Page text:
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Neuroproliferation in the mucosa is a feature of coeliac disease and Crohn's disease.
  1. N Leonard,
  2. D O Hourihane,
  3. A Whelan
  1. Department of Histopathology, St James's Hospital, Dublin, Ireland.

    Abstract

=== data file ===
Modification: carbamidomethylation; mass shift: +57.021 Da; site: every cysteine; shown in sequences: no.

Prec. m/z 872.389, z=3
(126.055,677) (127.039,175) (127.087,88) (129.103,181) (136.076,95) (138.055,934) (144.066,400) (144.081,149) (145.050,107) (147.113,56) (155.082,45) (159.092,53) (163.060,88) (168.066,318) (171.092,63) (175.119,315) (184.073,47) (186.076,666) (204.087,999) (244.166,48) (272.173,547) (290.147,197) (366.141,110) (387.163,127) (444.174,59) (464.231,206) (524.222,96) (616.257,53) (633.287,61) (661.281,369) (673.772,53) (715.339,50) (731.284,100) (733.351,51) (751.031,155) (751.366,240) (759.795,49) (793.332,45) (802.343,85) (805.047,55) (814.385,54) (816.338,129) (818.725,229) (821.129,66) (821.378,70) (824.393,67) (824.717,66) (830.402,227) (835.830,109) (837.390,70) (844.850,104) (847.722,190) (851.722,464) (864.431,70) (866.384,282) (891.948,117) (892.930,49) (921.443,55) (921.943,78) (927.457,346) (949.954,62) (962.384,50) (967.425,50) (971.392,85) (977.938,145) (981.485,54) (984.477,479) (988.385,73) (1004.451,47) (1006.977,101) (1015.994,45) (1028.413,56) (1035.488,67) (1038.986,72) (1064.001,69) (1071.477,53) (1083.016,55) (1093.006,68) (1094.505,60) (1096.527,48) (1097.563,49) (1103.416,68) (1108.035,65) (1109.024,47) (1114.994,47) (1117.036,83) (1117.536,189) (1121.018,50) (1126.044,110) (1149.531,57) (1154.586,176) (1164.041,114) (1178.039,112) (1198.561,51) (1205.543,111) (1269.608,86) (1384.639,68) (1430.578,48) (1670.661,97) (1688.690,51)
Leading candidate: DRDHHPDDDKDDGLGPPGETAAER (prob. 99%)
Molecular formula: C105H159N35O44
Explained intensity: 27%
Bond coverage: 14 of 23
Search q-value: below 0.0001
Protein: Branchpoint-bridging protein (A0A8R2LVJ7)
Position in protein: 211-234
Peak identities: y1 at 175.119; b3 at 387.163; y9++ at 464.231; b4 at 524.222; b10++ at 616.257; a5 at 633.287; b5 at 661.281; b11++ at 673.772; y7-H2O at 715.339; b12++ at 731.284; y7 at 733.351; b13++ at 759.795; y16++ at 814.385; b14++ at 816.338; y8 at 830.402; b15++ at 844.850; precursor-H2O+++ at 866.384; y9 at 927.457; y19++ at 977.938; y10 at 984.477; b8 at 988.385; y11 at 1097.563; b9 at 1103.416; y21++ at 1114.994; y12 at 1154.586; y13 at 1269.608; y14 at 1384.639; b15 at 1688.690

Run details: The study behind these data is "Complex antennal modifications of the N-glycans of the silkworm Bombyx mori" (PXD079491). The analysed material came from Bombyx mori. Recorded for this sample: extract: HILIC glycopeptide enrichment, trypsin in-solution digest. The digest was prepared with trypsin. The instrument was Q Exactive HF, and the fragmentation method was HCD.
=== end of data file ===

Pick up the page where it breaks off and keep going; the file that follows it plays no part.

The pathogenesis of villous damage in coeliac disease is unknown. Change to the delicate neuromuscular core may be significant and this study stained various categories of coeliac disease and controls with neuron-specific enolase (NSE) to examine neurofilaments in the mucosa. The amount of NSE staining was evaluated using computer image analysis. The first part of the study compared coeliac disease with Crohn's disease, carcinoma, and biopsy specimens from normal subjects. There was increased NSE staining in both the coeliac disease and Crohn's disease cases but not in carcinomas or normal controls. This difference was statistically significant. The average value for the coeliac disease patients was 50% higher than that of Crohn's disease patients. The second part of the study compared treated coeliac disease with untreated coeliac disease. Treated coeliac disease cases had normal amounts of NSE staining, which were the same as normal controls. These findings suggest that neuroproliferation is a feature of coeliac disease and Crohn's disease. Both share a common feature--namely chronic inflammation--which has been occasionally associated with neuroproliferation. The fact that neuroproliferation resolves with treatment is further evidence for its association with chronic inflammation. The extra neuroproliferation seen in coeliac disease compared with Crohn's disease may contribute to the architectural abnormalities seen in coeliac disease.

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